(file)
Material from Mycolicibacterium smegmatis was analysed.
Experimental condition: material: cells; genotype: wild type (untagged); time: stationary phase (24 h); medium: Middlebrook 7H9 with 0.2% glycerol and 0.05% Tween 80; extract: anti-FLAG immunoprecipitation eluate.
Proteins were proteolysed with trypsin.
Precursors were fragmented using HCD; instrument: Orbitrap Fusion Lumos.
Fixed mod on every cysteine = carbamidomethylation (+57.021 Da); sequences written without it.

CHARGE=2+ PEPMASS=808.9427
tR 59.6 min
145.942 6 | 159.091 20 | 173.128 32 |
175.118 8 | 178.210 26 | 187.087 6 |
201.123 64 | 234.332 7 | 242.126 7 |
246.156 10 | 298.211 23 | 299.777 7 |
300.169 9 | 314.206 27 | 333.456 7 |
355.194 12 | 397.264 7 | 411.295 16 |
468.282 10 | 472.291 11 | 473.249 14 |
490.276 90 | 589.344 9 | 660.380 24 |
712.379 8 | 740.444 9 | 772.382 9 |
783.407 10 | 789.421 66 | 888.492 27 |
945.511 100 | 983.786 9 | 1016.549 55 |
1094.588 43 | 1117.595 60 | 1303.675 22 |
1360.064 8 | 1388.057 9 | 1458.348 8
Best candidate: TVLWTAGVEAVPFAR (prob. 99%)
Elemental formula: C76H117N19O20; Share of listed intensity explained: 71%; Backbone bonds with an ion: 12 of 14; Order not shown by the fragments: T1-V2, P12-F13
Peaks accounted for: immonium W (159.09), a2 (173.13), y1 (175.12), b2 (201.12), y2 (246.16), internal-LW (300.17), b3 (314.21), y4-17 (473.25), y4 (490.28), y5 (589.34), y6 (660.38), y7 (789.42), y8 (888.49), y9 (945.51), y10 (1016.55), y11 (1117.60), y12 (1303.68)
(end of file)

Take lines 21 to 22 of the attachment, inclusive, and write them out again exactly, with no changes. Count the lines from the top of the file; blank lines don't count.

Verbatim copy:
Best candidate: TVLWTAGVEAVPFAR (prob. 99%)
Elemental formula: C76H117N19O20; Share of listed intensity explained: 71%; Backbone bonds with an ion: 12 of 14; Order not shown by the fragments: T1-V2, P12-F13